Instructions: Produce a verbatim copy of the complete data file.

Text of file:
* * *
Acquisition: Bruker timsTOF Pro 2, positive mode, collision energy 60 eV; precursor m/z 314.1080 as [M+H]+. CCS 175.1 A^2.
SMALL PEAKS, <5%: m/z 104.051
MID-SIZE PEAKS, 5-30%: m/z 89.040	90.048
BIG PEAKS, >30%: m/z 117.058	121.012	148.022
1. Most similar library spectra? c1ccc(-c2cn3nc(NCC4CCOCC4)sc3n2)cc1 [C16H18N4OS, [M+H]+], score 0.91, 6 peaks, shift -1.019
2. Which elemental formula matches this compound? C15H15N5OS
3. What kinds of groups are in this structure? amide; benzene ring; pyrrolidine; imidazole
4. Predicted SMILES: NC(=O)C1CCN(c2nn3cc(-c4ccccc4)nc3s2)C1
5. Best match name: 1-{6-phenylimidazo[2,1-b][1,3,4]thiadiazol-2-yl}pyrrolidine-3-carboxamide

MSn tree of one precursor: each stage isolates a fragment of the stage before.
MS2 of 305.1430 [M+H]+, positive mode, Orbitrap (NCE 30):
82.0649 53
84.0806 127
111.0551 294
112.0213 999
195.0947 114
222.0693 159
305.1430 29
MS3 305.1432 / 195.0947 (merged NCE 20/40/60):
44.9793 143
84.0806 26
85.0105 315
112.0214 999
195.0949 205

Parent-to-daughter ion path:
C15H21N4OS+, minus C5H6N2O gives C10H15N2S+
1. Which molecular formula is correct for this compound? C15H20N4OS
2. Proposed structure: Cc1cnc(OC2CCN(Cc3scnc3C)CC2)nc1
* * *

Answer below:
Acquisition: Bruker timsTOF Pro 2, positive mode, collision energy 60 eV; precursor m/z 314.1080 as [M+H]+. CCS 175.1 A^2.
SMALL PEAKS, <5%: m/z 104.051
MID-SIZE PEAKS, 5-30%: m/z 89.040	90.048
BIG PEAKS, >30%: m/z 117.058	121.012	148.022
1. Most similar library spectra? c1ccc(-c2cn3nc(NCC4CCOCC4)sc3n2)cc1 [C16H18N4OS, [M+H]+], score 0.91, 6 peaks, shift -1.019
2. Which elemental formula matches this compound? C15H15N5OS
3. What kinds of groups are in this structure? amide; benzene ring; pyrrolidine; imidazole
4. Predicted SMILES: NC(=O)C1CCN(c2nn3cc(-c4ccccc4)nc3s2)C1
5. Best match name: 1-{6-phenylimidazo[2,1-b][1,3,4]thiadiazol-2-yl}pyrrolidine-3-carboxamide

MSn tree of one precursor: each stage isolates a fragment of the stage before.
MS2 of 305.1430 [M+H]+, positive mode, Orbitrap (NCE 30):
82.0649 53
84.0806 127
111.0551 294
112.0213 999
195.0947 114
222.0693 159
305.1430 29
MS3 305.1432 / 195.0947 (merged NCE 20/40/60):
44.9793 143
84.0806 26
85.0105 315
112.0214 999
195.0949 205

Parent-to-daughter ion path:
C15H21N4OS+, minus C5H6N2O gives C10H15N2S+
1. Which molecular formula is correct for this compound? C15H20N4OS
2. Proposed structure: Cc1cnc(OC2CCN(Cc3scnc3C)CC2)nc1